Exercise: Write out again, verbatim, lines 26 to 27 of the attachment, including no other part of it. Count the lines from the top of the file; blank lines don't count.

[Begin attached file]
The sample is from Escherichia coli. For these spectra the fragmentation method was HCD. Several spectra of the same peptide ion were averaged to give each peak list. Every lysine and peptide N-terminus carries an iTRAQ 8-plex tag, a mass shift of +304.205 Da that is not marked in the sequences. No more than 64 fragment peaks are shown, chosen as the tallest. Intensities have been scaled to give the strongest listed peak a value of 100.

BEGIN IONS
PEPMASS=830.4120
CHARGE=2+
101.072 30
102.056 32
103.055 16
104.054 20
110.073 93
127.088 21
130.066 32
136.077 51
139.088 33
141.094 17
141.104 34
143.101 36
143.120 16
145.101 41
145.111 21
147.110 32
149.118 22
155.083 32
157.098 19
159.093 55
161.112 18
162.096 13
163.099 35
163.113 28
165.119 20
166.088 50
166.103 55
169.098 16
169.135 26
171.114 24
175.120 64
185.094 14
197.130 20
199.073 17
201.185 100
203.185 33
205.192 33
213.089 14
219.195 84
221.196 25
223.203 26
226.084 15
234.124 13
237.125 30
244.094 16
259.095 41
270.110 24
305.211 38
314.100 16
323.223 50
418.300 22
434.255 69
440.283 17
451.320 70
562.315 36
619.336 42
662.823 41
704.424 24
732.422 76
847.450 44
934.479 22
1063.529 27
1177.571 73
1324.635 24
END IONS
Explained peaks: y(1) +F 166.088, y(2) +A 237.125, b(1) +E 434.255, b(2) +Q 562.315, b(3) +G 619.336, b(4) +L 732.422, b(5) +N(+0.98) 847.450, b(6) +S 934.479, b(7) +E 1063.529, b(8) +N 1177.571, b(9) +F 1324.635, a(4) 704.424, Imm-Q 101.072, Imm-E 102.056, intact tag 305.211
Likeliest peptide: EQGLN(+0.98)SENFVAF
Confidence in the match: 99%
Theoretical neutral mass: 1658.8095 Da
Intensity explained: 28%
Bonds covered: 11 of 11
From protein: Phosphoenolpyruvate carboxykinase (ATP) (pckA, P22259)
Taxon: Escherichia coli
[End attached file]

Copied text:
162.096 13
163.099 35